- The Washington Times - Thursday, February 13, 2003

New York Times

With Saddam Hussein stalling and the United States and its allies quarreling, the world seems to be lurching toward an endgame in which the United Nations dithers and the Bush administration goes to war against Iraq without broad international support. This is the worst possible scenario, one that would leave the U.N. weakened and the United States saddled with all the responsibility for rebuilding a post-Saddam Iraq.

The Security Council already appears to be headed for another futile trans-Atlantic spat at its next meeting tomorrow. This gathering could be better used by the Council to pull itself together and approve a resolution setting a date for Iraq to comply with disarmament demands or face the likelihood of united military action. …

Debating a new resolution would compel both the United States and France to answer a fundamental question. For President Bush it is what, if anything, would persuade him not to go to war with Iraq. And France must declare what, if anything, would persuade it to endorse military action. Their answers could restore a sorely needed sense of common purpose. …

In November 1990 the Security Council gave Iraq an ultimatum: Withdraw from Kuwait by Jan. 15, 1991, or face war. Mr. Hussein stubbornly rejected the demand, and his armies were thrown out of Kuwait. The equation now is more complicated, since he is likely to lose his job, if not his life, once a war commences. But the United Nations should be no less clear about its intentions — and about the potential consequences if Iraq does not budge.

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Christian Science Monitor

As he prepares a war against Iraq, President Bush's request for help and approval from NATO and the United Nations has split those international bodies, and could end up disabling them.

That's a legacy Mr. Bush must weigh heavily against his laudable goal of eliminating Iraq's terrorist-friendly weapons.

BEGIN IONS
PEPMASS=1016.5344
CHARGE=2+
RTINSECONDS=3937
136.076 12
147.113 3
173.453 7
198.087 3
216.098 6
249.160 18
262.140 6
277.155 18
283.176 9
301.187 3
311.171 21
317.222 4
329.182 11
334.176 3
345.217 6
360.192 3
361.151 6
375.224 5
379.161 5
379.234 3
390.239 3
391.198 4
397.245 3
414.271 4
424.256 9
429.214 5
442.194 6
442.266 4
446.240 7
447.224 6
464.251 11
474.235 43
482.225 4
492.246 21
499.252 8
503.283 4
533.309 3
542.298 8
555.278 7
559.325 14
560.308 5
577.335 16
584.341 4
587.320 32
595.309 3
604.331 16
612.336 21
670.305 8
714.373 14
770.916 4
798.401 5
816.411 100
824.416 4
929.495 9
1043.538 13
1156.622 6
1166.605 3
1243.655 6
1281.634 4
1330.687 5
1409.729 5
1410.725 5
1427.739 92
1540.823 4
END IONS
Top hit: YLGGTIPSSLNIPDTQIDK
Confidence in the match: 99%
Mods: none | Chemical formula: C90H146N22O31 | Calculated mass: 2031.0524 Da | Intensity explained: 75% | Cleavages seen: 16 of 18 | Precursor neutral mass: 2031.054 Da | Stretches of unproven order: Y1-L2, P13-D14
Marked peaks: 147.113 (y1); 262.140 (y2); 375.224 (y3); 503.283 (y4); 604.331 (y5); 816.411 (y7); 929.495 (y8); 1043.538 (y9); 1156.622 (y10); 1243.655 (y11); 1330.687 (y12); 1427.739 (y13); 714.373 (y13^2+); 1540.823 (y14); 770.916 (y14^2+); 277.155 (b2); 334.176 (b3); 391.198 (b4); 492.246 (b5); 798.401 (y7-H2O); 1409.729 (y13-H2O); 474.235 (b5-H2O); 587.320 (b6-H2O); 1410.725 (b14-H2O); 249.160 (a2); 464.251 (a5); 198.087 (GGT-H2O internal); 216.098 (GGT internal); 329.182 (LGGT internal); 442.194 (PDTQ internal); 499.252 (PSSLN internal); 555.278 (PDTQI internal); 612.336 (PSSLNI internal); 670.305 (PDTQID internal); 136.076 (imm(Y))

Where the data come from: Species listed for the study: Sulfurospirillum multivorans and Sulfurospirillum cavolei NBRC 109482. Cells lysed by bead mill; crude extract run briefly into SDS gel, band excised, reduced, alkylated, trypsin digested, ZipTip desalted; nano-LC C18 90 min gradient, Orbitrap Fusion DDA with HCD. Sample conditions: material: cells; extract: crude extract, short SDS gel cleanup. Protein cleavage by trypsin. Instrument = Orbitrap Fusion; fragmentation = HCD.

So far, Bush has decided the "course of this nation does not depend on the decisions of others." He will risk almost anything, even close ties with allies, to save one American from being killed in a terrorist attack.

It's hard to fault the commander in chief for seeking zero risk for his country after Sept. 11. But he must also ask if greater risks lie ahead if the US becomes an isolated superpower, one that now claims its military supremacy must last forever but could wind up overextending itself in places like Iraq, leaving the nation more vulnerable than it is now.

Empires of the past have faltered when their reach exceeded their grasp, causing more damage than the harm they initially sought to avoid. …

After World War II, the US was more powerful (relative to others) than it is now. Yet it chose to share and channel that power through international organizations it helped set up. Now, before the war on terrorism becomes a crisis of imperial overreach, the US needs to decide again if it can work with other nations even as it defends itself and promotes freedom.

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Dallas Morning News

The nuclear weapons crisis in North Korea grew more intense yesterday. The International Atomic Energy Agency appropriately referred the matter of the country's grave violations of arms agreements to the United Nations Security Council. And U.S. military intelligence warned that North Korea has an untested ballistic missile capable of hitting the western United States.

There are both opportunity and risk in the Vienna-based agency's action. The opportunity is that North Korea will understand that its violations pit it against the world, not just its archenemy the United States, and that it will stand down to avoid sanctions or other concerted retribution. The risk is that North Korea will become even more belligerent and threatening, seeing the Security Council's involvement as an extension of the U.N.-approved multinational armies that defend democratic South Korea against the erratic Communist dictatorship.

North Korea has said that it would consider U.N. sanctions an act of war. Nevertheless, the Security Council should use the threat of sanctions as a lever to engage North Korea in negotiations that would result in the country dismantling its nuclear weapons program. …